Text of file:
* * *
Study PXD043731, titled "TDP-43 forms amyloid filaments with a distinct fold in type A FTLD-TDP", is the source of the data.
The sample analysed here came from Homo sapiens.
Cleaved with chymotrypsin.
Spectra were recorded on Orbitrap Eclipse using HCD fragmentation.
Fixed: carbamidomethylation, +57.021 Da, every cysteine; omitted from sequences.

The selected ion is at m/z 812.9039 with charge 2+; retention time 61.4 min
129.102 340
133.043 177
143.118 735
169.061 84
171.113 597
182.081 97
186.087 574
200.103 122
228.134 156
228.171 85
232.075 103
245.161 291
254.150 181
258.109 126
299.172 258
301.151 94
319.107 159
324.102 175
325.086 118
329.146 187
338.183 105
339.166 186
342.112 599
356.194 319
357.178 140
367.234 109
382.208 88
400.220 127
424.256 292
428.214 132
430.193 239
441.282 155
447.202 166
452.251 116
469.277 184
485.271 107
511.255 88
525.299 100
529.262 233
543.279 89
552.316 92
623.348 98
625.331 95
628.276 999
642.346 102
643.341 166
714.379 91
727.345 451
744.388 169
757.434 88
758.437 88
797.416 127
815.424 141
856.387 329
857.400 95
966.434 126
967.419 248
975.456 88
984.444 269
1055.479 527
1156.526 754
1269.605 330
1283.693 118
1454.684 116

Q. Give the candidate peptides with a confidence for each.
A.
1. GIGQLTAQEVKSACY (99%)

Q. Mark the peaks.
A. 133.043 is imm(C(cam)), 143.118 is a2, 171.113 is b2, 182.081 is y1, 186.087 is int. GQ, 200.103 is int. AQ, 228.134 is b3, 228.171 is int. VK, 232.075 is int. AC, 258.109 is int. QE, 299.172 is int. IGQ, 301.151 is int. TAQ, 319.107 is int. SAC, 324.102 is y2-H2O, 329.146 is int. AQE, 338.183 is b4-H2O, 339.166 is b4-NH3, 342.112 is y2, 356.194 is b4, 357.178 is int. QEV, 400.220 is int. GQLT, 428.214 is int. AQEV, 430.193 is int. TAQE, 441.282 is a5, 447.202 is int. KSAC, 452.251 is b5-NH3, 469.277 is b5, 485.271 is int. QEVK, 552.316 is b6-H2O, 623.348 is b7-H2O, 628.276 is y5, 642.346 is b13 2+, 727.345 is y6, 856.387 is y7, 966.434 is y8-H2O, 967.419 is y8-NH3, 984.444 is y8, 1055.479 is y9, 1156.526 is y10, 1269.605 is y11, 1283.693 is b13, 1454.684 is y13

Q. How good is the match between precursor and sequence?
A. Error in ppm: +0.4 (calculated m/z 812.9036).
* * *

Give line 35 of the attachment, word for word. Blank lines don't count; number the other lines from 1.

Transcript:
424.256 292